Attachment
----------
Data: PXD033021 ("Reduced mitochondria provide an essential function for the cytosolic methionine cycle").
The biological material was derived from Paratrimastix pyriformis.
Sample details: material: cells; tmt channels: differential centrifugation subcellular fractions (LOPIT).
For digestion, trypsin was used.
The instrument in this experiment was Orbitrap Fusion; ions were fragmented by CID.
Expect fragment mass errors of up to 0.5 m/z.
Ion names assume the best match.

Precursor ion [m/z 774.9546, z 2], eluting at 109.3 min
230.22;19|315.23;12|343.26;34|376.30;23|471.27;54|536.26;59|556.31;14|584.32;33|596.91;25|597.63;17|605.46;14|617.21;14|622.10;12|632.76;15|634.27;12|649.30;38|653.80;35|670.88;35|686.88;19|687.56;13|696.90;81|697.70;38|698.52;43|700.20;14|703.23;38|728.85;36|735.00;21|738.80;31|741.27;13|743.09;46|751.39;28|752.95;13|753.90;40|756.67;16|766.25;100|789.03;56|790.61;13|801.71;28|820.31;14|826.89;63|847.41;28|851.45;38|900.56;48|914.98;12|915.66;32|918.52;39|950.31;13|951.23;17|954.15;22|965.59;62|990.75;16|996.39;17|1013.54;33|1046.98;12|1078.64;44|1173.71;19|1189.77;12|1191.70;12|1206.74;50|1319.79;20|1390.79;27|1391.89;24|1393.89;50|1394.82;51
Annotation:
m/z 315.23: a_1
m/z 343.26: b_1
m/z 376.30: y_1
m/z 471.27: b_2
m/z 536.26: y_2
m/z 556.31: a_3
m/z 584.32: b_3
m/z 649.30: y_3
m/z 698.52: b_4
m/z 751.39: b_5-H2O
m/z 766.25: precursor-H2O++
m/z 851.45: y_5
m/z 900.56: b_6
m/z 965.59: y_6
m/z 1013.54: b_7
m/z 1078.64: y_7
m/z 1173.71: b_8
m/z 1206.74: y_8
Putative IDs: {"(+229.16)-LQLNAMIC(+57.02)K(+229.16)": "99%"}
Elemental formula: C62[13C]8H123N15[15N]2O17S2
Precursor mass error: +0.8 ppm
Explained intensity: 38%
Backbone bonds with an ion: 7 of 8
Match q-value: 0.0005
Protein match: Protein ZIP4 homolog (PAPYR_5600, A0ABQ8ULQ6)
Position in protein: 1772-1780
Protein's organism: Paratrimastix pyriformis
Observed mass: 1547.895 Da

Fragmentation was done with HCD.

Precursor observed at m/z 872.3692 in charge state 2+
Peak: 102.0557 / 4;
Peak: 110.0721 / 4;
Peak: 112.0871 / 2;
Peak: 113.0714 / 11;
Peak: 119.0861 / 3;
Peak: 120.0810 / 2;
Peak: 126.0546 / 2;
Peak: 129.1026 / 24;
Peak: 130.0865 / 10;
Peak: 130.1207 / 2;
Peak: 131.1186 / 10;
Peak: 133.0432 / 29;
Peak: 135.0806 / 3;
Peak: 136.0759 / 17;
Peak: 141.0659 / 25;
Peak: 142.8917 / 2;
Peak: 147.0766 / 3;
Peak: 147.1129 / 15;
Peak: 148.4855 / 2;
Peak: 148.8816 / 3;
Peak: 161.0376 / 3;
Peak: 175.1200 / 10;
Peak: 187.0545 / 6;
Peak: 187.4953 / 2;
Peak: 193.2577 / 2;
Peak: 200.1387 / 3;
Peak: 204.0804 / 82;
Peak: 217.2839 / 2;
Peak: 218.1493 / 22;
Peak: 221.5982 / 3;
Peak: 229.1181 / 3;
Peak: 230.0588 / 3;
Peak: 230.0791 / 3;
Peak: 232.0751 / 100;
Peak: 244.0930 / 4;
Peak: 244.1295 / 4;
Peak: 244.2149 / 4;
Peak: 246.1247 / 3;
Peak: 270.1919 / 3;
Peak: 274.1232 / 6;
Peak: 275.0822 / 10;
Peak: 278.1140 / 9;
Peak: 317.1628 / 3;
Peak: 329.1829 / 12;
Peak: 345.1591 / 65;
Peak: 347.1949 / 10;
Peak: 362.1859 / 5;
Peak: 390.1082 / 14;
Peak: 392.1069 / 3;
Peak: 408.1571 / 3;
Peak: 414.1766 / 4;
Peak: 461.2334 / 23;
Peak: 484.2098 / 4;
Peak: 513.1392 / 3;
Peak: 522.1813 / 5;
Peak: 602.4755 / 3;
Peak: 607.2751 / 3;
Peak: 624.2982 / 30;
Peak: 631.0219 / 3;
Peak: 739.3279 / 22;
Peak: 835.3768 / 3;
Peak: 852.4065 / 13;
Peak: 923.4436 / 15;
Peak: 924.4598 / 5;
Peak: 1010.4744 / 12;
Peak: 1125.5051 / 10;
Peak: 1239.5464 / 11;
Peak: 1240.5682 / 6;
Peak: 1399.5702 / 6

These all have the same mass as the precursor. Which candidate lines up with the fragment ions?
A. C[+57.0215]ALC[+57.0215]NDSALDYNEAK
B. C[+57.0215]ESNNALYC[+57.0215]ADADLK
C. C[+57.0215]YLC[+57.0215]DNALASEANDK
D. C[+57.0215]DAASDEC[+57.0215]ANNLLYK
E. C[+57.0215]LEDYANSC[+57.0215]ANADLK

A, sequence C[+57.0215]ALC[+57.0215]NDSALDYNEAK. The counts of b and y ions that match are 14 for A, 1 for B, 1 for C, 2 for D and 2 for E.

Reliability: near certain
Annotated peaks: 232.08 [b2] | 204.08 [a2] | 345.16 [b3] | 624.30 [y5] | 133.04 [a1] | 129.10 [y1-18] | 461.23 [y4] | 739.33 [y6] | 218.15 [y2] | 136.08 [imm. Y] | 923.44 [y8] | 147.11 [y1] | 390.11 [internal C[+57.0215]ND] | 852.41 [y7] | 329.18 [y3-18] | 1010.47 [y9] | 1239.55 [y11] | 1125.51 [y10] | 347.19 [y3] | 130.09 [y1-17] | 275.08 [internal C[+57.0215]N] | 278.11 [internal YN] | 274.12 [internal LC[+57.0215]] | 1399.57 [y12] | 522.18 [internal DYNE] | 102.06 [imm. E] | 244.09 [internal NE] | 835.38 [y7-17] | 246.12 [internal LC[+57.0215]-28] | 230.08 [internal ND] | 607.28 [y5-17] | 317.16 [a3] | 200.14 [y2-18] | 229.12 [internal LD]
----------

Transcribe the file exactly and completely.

Data: PXD033021 ("Reduced mitochondria provide an essential function for the cytosolic methionine cycle").
The biological material was derived from Paratrimastix pyriformis.
Sample details: material: cells; tmt channels: differential centrifugation subcellular fractions (LOPIT).
For digestion, trypsin was used.
The instrument in this experiment was Orbitrap Fusion; ions were fragmented by CID.
Expect fragment mass errors of up to 0.5 m/z.
Ion names assume the best match.

Precursor ion [m/z 774.9546, z 2], eluting at 109.3 min
230.22;19|315.23;12|343.26;34|376.30;23|471.27;54|536.26;59|556.31;14|584.32;33|596.91;25|597.63;17|605.46;14|617.21;14|622.10;12|632.76;15|634.27;12|649.30;38|653.80;35|670.88;35|686.88;19|687.56;13|696.90;81|697.70;38|698.52;43|700.20;14|703.23;38|728.85;36|735.00;21|738.80;31|741.27;13|743.09;46|751.39;28|752.95;13|753.90;40|756.67;16|766.25;100|789.03;56|790.61;13|801.71;28|820.31;14|826.89;63|847.41;28|851.45;38|900.56;48|914.98;12|915.66;32|918.52;39|950.31;13|951.23;17|954.15;22|965.59;62|990.75;16|996.39;17|1013.54;33|1046.98;12|1078.64;44|1173.71;19|1189.77;12|1191.70;12|1206.74;50|1319.79;20|1390.79;27|1391.89;24|1393.89;50|1394.82;51
Annotation:
m/z 315.23: a_1
m/z 343.26: b_1
m/z 376.30: y_1
m/z 471.27: b_2
m/z 536.26: y_2
m/z 556.31: a_3
m/z 584.32: b_3
m/z 649.30: y_3
m/z 698.52: b_4
m/z 751.39: b_5-H2O
m/z 766.25: precursor-H2O++
m/z 851.45: y_5
m/z 900.56: b_6
m/z 965.59: y_6
m/z 1013.54: b_7
m/z 1078.64: y_7
m/z 1173.71: b_8
m/z 1206.74: y_8
Putative IDs: {"(+229.16)-LQLNAMIC(+57.02)K(+229.16)": "99%"}
Elemental formula: C62[13C]8H123N15[15N]2O17S2
Precursor mass error: +0.8 ppm
Explained intensity: 38%
Backbone bonds with an ion: 7 of 8
Match q-value: 0.0005
Protein match: Protein ZIP4 homolog (PAPYR_5600, A0ABQ8ULQ6)
Position in protein: 1772-1780
Protein's organism: Paratrimastix pyriformis
Observed mass: 1547.895 Da

Fragmentation was done with HCD.

Precursor observed at m/z 872.3692 in charge state 2+
Peak: 102.0557 / 4;
Peak: 110.0721 / 4;
Peak: 112.0871 / 2;
Peak: 113.0714 / 11;
Peak: 119.0861 / 3;
Peak: 120.0810 / 2;
Peak: 126.0546 / 2;
Peak: 129.1026 / 24;
Peak: 130.0865 / 10;
Peak: 130.1207 / 2;
Peak: 131.1186 / 10;
Peak: 133.0432 / 29;
Peak: 135.0806 / 3;
Peak: 136.0759 / 17;
Peak: 141.0659 / 25;
Peak: 142.8917 / 2;
Peak: 147.0766 / 3;
Peak: 147.1129 / 15;
Peak: 148.4855 / 2;
Peak: 148.8816 / 3;
Peak: 161.0376 / 3;
Peak: 175.1200 / 10;
Peak: 187.0545 / 6;
Peak: 187.4953 / 2;
Peak: 193.2577 / 2;
Peak: 200.1387 / 3;
Peak: 204.0804 / 82;
Peak: 217.2839 / 2;
Peak: 218.1493 / 22;
Peak: 221.5982 / 3;
Peak: 229.1181 / 3;
Peak: 230.0588 / 3;
Peak: 230.0791 / 3;
Peak: 232.0751 / 100;
Peak: 244.0930 / 4;
Peak: 244.1295 / 4;
Peak: 244.2149 / 4;
Peak: 246.1247 / 3;
Peak: 270.1919 / 3;
Peak: 274.1232 / 6;
Peak: 275.0822 / 10;
Peak: 278.1140 / 9;
Peak: 317.1628 / 3;
Peak: 329.1829 / 12;
Peak: 345.1591 / 65;
Peak: 347.1949 / 10;
Peak: 362.1859 / 5;
Peak: 390.1082 / 14;
Peak: 392.1069 / 3;
Peak: 408.1571 / 3;
Peak: 414.1766 / 4;
Peak: 461.2334 / 23;
Peak: 484.2098 / 4;
Peak: 513.1392 / 3;
Peak: 522.1813 / 5;
Peak: 602.4755 / 3;
Peak: 607.2751 / 3;
Peak: 624.2982 / 30;
Peak: 631.0219 / 3;
Peak: 739.3279 / 22;
Peak: 835.3768 / 3;
Peak: 852.4065 / 13;
Peak: 923.4436 / 15;
Peak: 924.4598 / 5;
Peak: 1010.4744 / 12;
Peak: 1125.5051 / 10;
Peak: 1239.5464 / 11;
Peak: 1240.5682 / 6;
Peak: 1399.5702 / 6

These all have the same mass as the precursor. Which candidate lines up with the fragment ions?
A. C[+57.0215]ALC[+57.0215]NDSALDYNEAK
B. C[+57.0215]ESNNALYC[+57.0215]ADADLK
C. C[+57.0215]YLC[+57.0215]DNALASEANDK
D. C[+57.0215]DAASDEC[+57.0215]ANNLLYK
E. C[+57.0215]LEDYANSC[+57.0215]ANADLK

A, sequence C[+57.0215]ALC[+57.0215]NDSALDYNEAK. The counts of b and y ions that match are 14 for A, 1 for B, 1 for C, 2 for D and 2 for E.

Reliability: near certain
Annotated peaks: 232.08 [b2] | 204.08 [a2] | 345.16 [b3] | 624.30 [y5] | 133.04 [a1] | 129.10 [y1-18] | 461.23 [y4] | 739.33 [y6] | 218.15 [y2] | 136.08 [imm. Y] | 923.44 [y8] | 147.11 [y1] | 390.11 [internal C[+57.0215]ND] | 852.41 [y7] | 329.18 [y3-18] | 1010.47 [y9] | 1239.55 [y11] | 1125.51 [y10] | 347.19 [y3] | 130.09 [y1-17] | 275.08 [internal C[+57.0215]N] | 278.11 [internal YN] | 274.12 [internal LC[+57.0215]] | 1399.57 [y12] | 522.18 [internal DYNE] | 102.06 [imm. E] | 244.09 [internal NE] | 835.38 [y7-17] | 246.12 [internal LC[+57.0215]-28] | 230.08 [internal ND] | 607.28 [y5-17] | 317.16 [a3] | 200.14 [y2-18] | 229.12 [internal LD]